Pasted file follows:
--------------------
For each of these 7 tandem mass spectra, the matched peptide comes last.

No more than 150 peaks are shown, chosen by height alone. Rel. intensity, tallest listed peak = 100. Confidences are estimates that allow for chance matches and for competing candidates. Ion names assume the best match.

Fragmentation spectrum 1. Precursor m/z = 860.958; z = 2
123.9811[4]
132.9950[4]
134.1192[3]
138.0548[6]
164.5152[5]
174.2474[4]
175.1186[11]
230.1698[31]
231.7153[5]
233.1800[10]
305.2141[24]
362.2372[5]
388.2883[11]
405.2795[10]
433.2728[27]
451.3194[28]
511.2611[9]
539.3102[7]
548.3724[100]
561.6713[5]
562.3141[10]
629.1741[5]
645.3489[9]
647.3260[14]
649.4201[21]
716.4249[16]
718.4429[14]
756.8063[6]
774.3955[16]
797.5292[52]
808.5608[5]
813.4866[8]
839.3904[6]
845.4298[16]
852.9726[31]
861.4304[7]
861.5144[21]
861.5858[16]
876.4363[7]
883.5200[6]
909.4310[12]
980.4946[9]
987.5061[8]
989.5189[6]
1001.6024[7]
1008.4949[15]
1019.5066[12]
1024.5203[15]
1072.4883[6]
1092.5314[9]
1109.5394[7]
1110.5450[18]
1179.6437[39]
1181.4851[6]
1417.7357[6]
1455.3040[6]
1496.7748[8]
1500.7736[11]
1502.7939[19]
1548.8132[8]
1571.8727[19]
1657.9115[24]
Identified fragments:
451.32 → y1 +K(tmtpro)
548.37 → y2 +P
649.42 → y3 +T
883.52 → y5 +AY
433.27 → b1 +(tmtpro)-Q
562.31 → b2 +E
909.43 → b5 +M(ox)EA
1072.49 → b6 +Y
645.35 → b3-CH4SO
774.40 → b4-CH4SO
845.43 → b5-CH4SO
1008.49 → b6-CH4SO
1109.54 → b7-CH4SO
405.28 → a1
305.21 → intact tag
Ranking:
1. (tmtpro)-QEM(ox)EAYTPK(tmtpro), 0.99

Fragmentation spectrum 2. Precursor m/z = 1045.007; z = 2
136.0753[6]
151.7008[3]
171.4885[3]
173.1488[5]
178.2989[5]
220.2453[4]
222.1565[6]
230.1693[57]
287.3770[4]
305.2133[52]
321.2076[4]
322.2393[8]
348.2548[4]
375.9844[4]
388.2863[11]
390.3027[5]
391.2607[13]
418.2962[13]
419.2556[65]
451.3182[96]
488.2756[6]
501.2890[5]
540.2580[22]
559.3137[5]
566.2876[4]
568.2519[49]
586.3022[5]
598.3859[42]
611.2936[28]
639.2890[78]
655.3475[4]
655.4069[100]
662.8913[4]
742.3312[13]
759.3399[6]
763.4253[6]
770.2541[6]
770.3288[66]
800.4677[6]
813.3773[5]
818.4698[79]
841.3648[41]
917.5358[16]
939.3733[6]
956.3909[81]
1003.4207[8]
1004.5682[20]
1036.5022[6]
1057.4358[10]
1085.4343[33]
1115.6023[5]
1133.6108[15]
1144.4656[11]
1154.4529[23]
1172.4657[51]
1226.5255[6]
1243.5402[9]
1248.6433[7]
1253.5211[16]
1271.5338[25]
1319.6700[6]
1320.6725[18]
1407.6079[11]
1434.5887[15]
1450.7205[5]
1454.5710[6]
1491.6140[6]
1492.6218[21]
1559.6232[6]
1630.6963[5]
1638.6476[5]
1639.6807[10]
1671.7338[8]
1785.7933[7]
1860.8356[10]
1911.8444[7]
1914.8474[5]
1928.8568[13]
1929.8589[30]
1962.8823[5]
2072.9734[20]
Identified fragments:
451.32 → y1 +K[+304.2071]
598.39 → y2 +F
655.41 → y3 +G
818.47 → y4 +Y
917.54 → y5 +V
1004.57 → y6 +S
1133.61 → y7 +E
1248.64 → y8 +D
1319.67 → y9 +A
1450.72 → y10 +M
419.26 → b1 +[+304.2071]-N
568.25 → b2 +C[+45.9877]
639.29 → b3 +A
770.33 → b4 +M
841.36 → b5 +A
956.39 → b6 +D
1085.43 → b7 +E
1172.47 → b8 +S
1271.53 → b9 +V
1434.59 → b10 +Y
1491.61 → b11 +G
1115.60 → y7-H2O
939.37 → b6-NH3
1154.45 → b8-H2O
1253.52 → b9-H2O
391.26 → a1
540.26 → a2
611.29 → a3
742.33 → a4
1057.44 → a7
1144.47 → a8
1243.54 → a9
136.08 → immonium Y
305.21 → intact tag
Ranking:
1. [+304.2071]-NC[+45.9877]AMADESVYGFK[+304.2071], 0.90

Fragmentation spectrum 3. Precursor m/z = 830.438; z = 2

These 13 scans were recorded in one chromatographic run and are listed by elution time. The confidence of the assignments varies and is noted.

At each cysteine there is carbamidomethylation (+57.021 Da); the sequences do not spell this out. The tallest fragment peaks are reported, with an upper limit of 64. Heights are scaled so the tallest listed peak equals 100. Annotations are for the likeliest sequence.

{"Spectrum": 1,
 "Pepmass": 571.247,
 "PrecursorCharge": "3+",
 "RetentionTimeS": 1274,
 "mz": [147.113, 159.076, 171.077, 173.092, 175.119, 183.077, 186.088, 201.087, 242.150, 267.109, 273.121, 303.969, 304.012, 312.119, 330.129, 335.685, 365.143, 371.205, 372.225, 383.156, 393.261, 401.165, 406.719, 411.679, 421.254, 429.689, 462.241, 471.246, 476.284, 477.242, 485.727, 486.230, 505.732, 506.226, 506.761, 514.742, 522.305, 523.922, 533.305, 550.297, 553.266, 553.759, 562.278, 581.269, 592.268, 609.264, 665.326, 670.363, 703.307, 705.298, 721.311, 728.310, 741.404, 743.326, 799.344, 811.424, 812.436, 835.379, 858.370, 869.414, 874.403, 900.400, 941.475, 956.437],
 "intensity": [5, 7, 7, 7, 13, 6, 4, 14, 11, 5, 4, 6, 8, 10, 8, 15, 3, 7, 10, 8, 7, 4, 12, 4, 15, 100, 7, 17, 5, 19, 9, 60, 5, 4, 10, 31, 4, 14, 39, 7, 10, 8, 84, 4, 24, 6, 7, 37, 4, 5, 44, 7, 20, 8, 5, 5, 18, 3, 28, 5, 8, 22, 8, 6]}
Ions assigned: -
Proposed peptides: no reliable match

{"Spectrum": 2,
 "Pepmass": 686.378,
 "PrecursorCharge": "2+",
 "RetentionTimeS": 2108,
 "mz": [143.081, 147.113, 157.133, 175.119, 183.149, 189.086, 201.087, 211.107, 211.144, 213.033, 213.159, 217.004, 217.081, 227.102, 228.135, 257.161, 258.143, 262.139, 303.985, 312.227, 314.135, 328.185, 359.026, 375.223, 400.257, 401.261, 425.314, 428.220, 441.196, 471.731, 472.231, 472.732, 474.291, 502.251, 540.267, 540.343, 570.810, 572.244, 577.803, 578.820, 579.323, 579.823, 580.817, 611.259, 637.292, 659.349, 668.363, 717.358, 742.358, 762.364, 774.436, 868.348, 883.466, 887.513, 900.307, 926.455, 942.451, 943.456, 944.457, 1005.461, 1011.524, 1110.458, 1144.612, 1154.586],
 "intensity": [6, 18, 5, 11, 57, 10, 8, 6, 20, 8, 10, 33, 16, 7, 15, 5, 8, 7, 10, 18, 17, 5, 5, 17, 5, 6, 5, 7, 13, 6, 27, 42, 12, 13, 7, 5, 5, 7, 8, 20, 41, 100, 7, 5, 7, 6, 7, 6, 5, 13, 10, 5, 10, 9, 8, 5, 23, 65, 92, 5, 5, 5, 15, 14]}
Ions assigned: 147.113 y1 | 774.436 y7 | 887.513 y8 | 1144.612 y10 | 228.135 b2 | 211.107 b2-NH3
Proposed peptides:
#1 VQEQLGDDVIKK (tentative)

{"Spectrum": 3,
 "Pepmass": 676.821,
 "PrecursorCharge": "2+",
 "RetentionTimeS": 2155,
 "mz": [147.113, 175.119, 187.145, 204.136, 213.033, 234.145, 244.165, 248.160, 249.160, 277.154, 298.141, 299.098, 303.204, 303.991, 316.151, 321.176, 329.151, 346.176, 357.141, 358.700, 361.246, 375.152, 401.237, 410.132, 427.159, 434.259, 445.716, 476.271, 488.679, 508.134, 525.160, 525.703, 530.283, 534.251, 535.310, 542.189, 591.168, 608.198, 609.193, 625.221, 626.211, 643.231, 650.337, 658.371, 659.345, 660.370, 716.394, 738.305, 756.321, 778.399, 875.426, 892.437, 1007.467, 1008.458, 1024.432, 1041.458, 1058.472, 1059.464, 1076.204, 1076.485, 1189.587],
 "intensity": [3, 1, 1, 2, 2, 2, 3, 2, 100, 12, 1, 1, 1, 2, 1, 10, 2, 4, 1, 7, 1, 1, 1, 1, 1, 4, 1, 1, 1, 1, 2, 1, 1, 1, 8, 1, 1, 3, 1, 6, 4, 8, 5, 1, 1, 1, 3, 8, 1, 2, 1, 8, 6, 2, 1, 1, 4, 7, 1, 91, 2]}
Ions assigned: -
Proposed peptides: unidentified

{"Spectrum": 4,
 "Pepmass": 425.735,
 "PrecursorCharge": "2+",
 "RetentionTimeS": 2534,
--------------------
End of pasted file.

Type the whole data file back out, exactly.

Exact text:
For each of these 7 tandem mass spectra, the matched peptide comes last.

No more than 150 peaks are shown, chosen by height alone. Rel. intensity, tallest listed peak = 100. Confidences are estimates that allow for chance matches and for competing candidates. Ion names assume the best match.

Fragmentation spectrum 1. Precursor m/z = 860.958; z = 2
123.9811[4]
132.9950[4]
134.1192[3]
138.0548[6]
164.5152[5]
174.2474[4]
175.1186[11]
230.1698[31]
231.7153[5]
233.1800[10]
305.2141[24]
362.2372[5]
388.2883[11]
405.2795[10]
433.2728[27]
451.3194[28]
511.2611[9]
539.3102[7]
548.3724[100]
561.6713[5]
562.3141[10]
629.1741[5]
645.3489[9]
647.3260[14]
649.4201[21]
716.4249[16]
718.4429[14]
756.8063[6]
774.3955[16]
797.5292[52]
808.5608[5]
813.4866[8]
839.3904[6]
845.4298[16]
852.9726[31]
861.4304[7]
861.5144[21]
861.5858[16]
876.4363[7]
883.5200[6]
909.4310[12]
980.4946[9]
987.5061[8]
989.5189[6]
1001.6024[7]
1008.4949[15]
1019.5066[12]
1024.5203[15]
1072.4883[6]
1092.5314[9]
1109.5394[7]
1110.5450[18]
1179.6437[39]
1181.4851[6]
1417.7357[6]
1455.3040[6]
1496.7748[8]
1500.7736[11]
1502.7939[19]
1548.8132[8]
1571.8727[19]
1657.9115[24]
Identified fragments:
451.32 → y1 +K(tmtpro)
548.37 → y2 +P
649.42 → y3 +T
883.52 → y5 +AY
433.27 → b1 +(tmtpro)-Q
562.31 → b2 +E
909.43 → b5 +M(ox)EA
1072.49 → b6 +Y
645.35 → b3-CH4SO
774.40 → b4-CH4SO
845.43 → b5-CH4SO
1008.49 → b6-CH4SO
1109.54 → b7-CH4SO
405.28 → a1
305.21 → intact tag
Ranking:
1. (tmtpro)-QEM(ox)EAYTPK(tmtpro), 0.99

Fragmentation spectrum 2. Precursor m/z = 1045.007; z = 2
136.0753[6]
151.7008[3]
171.4885[3]
173.1488[5]
178.2989[5]
220.2453[4]
222.1565[6]
230.1693[57]
287.3770[4]
305.2133[52]
321.2076[4]
322.2393[8]
348.2548[4]
375.9844[4]
388.2863[11]
390.3027[5]
391.2607[13]
418.2962[13]
419.2556[65]
451.3182[96]
488.2756[6]
501.2890[5]
540.2580[22]
559.3137[5]
566.2876[4]
568.2519[49]
586.3022[5]
598.3859[42]
611.2936[28]
639.2890[78]
655.3475[4]
655.4069[100]
662.8913[4]
742.3312[13]
759.3399[6]
763.4253[6]
770.2541[6]
770.3288[66]
800.4677[6]
813.3773[5]
818.4698[79]
841.3648[41]
917.5358[16]
939.3733[6]
956.3909[81]
1003.4207[8]
1004.5682[20]
1036.5022[6]
1057.4358[10]
1085.4343[33]
1115.6023[5]
1133.6108[15]
1144.4656[11]
1154.4529[23]
1172.4657[51]
1226.5255[6]
1243.5402[9]
1248.6433[7]
1253.5211[16]
1271.5338[25]
1319.6700[6]
1320.6725[18]
1407.6079[11]
1434.5887[15]
1450.7205[5]
1454.5710[6]
1491.6140[6]
1492.6218[21]
1559.6232[6]
1630.6963[5]
1638.6476[5]
1639.6807[10]
1671.7338[8]
1785.7933[7]
1860.8356[10]
1911.8444[7]
1914.8474[5]
1928.8568[13]
1929.8589[30]
1962.8823[5]
2072.9734[20]
Identified fragments:
451.32 → y1 +K[+304.2071]
598.39 → y2 +F
655.41 → y3 +G
818.47 → y4 +Y
917.54 → y5 +V
1004.57 → y6 +S
1133.61 → y7 +E
1248.64 → y8 +D
1319.67 → y9 +A
1450.72 → y10 +M
419.26 → b1 +[+304.2071]-N
568.25 → b2 +C[+45.9877]
639.29 → b3 +A
770.33 → b4 +M
841.36 → b5 +A
956.39 → b6 +D
1085.43 → b7 +E
1172.47 → b8 +S
1271.53 → b9 +V
1434.59 → b10 +Y
1491.61 → b11 +G
1115.60 → y7-H2O
939.37 → b6-NH3
1154.45 → b8-H2O
1253.52 → b9-H2O
391.26 → a1
540.26 → a2
611.29 → a3
742.33 → a4
1057.44 → a7
1144.47 → a8
1243.54 → a9
136.08 → immonium Y
305.21 → intact tag
Ranking:
1. [+304.2071]-NC[+45.9877]AMADESVYGFK[+304.2071], 0.90

Fragmentation spectrum 3. Precursor m/z = 830.438; z = 2

These 13 scans were recorded in one chromatographic run and are listed by elution time. The confidence of the assignments varies and is noted.

At each cysteine there is carbamidomethylation (+57.021 Da); the sequences do not spell this out. The tallest fragment peaks are reported, with an upper limit of 64. Heights are scaled so the tallest listed peak equals 100. Annotations are for the likeliest sequence.

{"Spectrum": 1,
 "Pepmass": 571.247,
 "PrecursorCharge": "3+",
 "RetentionTimeS": 1274,
 "mz": [147.113, 159.076, 171.077, 173.092, 175.119, 183.077, 186.088, 201.087, 242.150, 267.109, 273.121, 303.969, 304.012, 312.119, 330.129, 335.685, 365.143, 371.205, 372.225, 383.156, 393.261, 401.165, 406.719, 411.679, 421.254, 429.689, 462.241, 471.246, 476.284, 477.242, 485.727, 486.230, 505.732, 506.226, 506.761, 514.742, 522.305, 523.922, 533.305, 550.297, 553.266, 553.759, 562.278, 581.269, 592.268, 609.264, 665.326, 670.363, 703.307, 705.298, 721.311, 728.310, 741.404, 743.326, 799.344, 811.424, 812.436, 835.379, 858.370, 869.414, 874.403, 900.400, 941.475, 956.437],
 "intensity": [5, 7, 7, 7, 13, 6, 4, 14, 11, 5, 4, 6, 8, 10, 8, 15, 3, 7, 10, 8, 7, 4, 12, 4, 15, 100, 7, 17, 5, 19, 9, 60, 5, 4, 10, 31, 4, 14, 39, 7, 10, 8, 84, 4, 24, 6, 7, 37, 4, 5, 44, 7, 20, 8, 5, 5, 18, 3, 28, 5, 8, 22, 8, 6]}
Ions assigned: -
Proposed peptides: no reliable match

{"Spectrum": 2,
 "Pepmass": 686.378,
 "PrecursorCharge": "2+",
 "RetentionTimeS": 2108,
 "mz": [143.081, 147.113, 157.133, 175.119, 183.149, 189.086, 201.087, 211.107, 211.144, 213.033, 213.159, 217.004, 217.081, 227.102, 228.135, 257.161, 258.143, 262.139, 303.985, 312.227, 314.135, 328.185, 359.026, 375.223, 400.257, 401.261, 425.314, 428.220, 441.196, 471.731, 472.231, 472.732, 474.291, 502.251, 540.267, 540.343, 570.810, 572.244, 577.803, 578.820, 579.323, 579.823, 580.817, 611.259, 637.292, 659.349, 668.363, 717.358, 742.358, 762.364, 774.436, 868.348, 883.466, 887.513, 900.307, 926.455, 942.451, 943.456, 944.457, 1005.461, 1011.524, 1110.458, 1144.612, 1154.586],
 "intensity": [6, 18, 5, 11, 57, 10, 8, 6, 20, 8, 10, 33, 16, 7, 15, 5, 8, 7, 10, 18, 17, 5, 5, 17, 5, 6, 5, 7, 13, 6, 27, 42, 12, 13, 7, 5, 5, 7, 8, 20, 41, 100, 7, 5, 7, 6, 7, 6, 5, 13, 10, 5, 10, 9, 8, 5, 23, 65, 92, 5, 5, 5, 15, 14]}
Ions assigned: 147.113 y1 | 774.436 y7 | 887.513 y8 | 1144.612 y10 | 228.135 b2 | 211.107 b2-NH3
Proposed peptides:
#1 VQEQLGDDVIKK (tentative)

{"Spectrum": 3,
 "Pepmass": 676.821,
 "PrecursorCharge": "2+",
 "RetentionTimeS": 2155,
 "mz": [147.113, 175.119, 187.145, 204.136, 213.033, 234.145, 244.165, 248.160, 249.160, 277.154, 298.141, 299.098, 303.204, 303.991, 316.151, 321.176, 329.151, 346.176, 357.141, 358.700, 361.246, 375.152, 401.237, 410.132, 427.159, 434.259, 445.716, 476.271, 488.679, 508.134, 525.160, 525.703, 530.283, 534.251, 535.310, 542.189, 591.168, 608.198, 609.193, 625.221, 626.211, 643.231, 650.337, 658.371, 659.345, 660.370, 716.394, 738.305, 756.321, 778.399, 875.426, 892.437, 1007.467, 1008.458, 1024.432, 1041.458, 1058.472, 1059.464, 1076.204, 1076.485, 1189.587],
 "intensity": [3, 1, 1, 2, 2, 2, 3, 2, 100, 12, 1, 1, 1, 2, 1, 10, 2, 4, 1, 7, 1, 1, 1, 1, 1, 4, 1, 1, 1, 1, 2, 1, 1, 1, 8, 1, 1, 3, 1, 6, 4, 8, 5, 1, 1, 1, 3, 8, 1, 2, 1, 8, 6, 2, 1, 1, 4, 7, 1, 91, 2]}
Ions assigned: -
Proposed peptides: unidentified

{"Spectrum": 4,
 "Pepmass": 425.735,
 "PrecursorCharge": "2+",
 "RetentionTimeS": 2534,